Readers Still Sweet on 1954 Sugar Bowl Memorabilia
by Bill Wagner, "Babe Waxpak"
October 9, 2005
Discuss this article:
Dear Babe: I found the letter from the co-captain of the 1954 Georgia Tech team very
interesting. I was the co-captain of the dance team that entertained during halftime
of the 1954 Sugar Bowl. I represented Georgia Tech and wore the team's colors. I didn't
receive a watch (as did the players) but did receive a pin, a miniature Sugar Bowl, which
was then the insignia of the event. I am curious about the value, other than sentimental,
of the pin and several other similar gifts the Sugarettes received. We were high school
students (I attended Fortier in New Orleans), who auditioned and worked after school and
on weekends to prepare for the halftime show. I participated for three of my four high
school years and those memories are among the best I have of those years.
Gwen McDonough White, Marietta, Ga.
Your question is the latest installment of questions on memorabilia from the 1954 Sugar
Bowl. We previously heard from the co-captains of both teams involved in that game in
which Georgia Tech defeated Virginia, 42-19. I can't remember another question that
spawned so many varied follow-ups, especially when you consider the game was played more
than a half century ago. Unfortunately, your pin isn't in the same class as the team watches,
which were valued at $1,000-$1,500. Sentimental value is the order of the day for you. The
pin might be worth $50 possibly $100 if it says "Sugar Bowl" on it.
Of course, the future of the Sugar Bowl, at least for 2006, is up in the air, because of
Hurricane Katrina, which devastated New Orleans and damaged the Superdome where the game
is usually played. The game's official Web site, www.nokiasugarbowl.com, has a notice that
says plans are temporarily on hold as an alternate site is sought.
Dear Babe: Did any T206 Honus Wagner cards have a Sovereign Cigarettes back or just the
Caporal back? I saw one recently with the Sovereign back. Was it real?
Terri Maddox, Fresno, Calif.
A few years ago, Beckett was publishing a vintage card guide that had a major article by
Mike Jaspersen on the existing Wagner T206 cards. At the time, he noted that most known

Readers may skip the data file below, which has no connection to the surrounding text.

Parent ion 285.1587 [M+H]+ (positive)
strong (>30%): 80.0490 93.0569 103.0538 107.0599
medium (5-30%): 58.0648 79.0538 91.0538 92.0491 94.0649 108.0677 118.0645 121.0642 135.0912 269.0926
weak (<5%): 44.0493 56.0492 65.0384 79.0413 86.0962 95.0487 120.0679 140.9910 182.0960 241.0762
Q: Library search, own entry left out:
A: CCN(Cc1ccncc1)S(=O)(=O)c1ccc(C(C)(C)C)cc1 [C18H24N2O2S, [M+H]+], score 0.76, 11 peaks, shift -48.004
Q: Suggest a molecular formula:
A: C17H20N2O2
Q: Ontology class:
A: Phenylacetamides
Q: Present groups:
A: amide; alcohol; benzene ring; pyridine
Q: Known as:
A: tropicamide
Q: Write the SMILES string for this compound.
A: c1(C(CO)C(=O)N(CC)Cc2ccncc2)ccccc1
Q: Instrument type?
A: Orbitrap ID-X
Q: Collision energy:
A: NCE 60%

cards had Sweet Caporal backs, while a couple were Piedmont. Most folks believe there are
about 100 Wagner cards out there with half that number identified as being in circulation.
A new Wagner was "discovered" in 2003 at The National card show in Atlantic City,
N.J., when an older couple walked up to the Leland's booth with a battered Wagner that had
never been circulated. It had belonged to the woman's father and he had carried it around
in his wallet for years. I also checked with Rich Klein, Beckett's senior baseball price
guide analyst. He had never heard of a T206 Wagner with a Sovereign back. I have a really
nice T206 reprint set and the Wagner has a Sovereign back. I suspect that's what you saw. It
says "Capital reprint" on the bottom of the back - although some folks have been
known to try and trim that in an effort to pass off the reprint as an original.
Dear Babe: I have a set of gold foil stamped 1992 Classic Basketball Draft Picks in an oak
box. It has two Shaquille O'Neal cards, including one that is autographed. It is No. 2,754
of 8,500. It has never been opened.
Dominick Long, Indio, Calif.
I don't think that even the folks at Classic could keep up with all their products, especially
when they had the exclusive to produce O'Neal cards before he was drafted. But annual references
such as Beckett's basketball guide bring order to the chaos. Beckett lists the 101-card set at
$120 with the signed card valued at $80 and the other Shaq card listed at $25. That means the
other 99 cards are worth $15 with Alonzo Mourning the only player of real note. Two sets sold
for $64 and $67 with S&H in recent eBay auctions. Another set that started at $130 failed to
get any bids. As I've mentioned before, even though it is a signed Shaq card, he's wearing his
college uniform and most collectors lose interest in those cards once a player has other cards
showing him in a pro uniform. On the flip side, sometimes, the college autographs are a lot
more readable than autographs signed years later by a pro star, who simply scribbles something
that is barely identifiable.
Dear Babe: My father is retired and has a 1957 Milwaukee Braves autographed game ball with
every player's signature, including Warren Spahn, Eddie Mathews and Henry Aaron.
Dale Hurlebaus, Atlanta
The Braves stunned the Yankees and the rest of the baseball world when Lew Burdette won three
games and Milwaukee won the Series in seven games. There's no shortage of 1957 team-signed
Braves balls, said Mike Gutierrez, owner of MGAuction.net in Arizona. It's worth $500-$1,000.
About the author
Bill Wagner is a veteran journalist with 37 years in the newspaper business as well as being
a former Army combat correspondent in Vietnam. He developed the Babe Waxpak sports card column
in the 1980s and took over authorship in 1993, expanding into sports memorabilia and autographs
as well as answering questions on cards.
All hobby articles...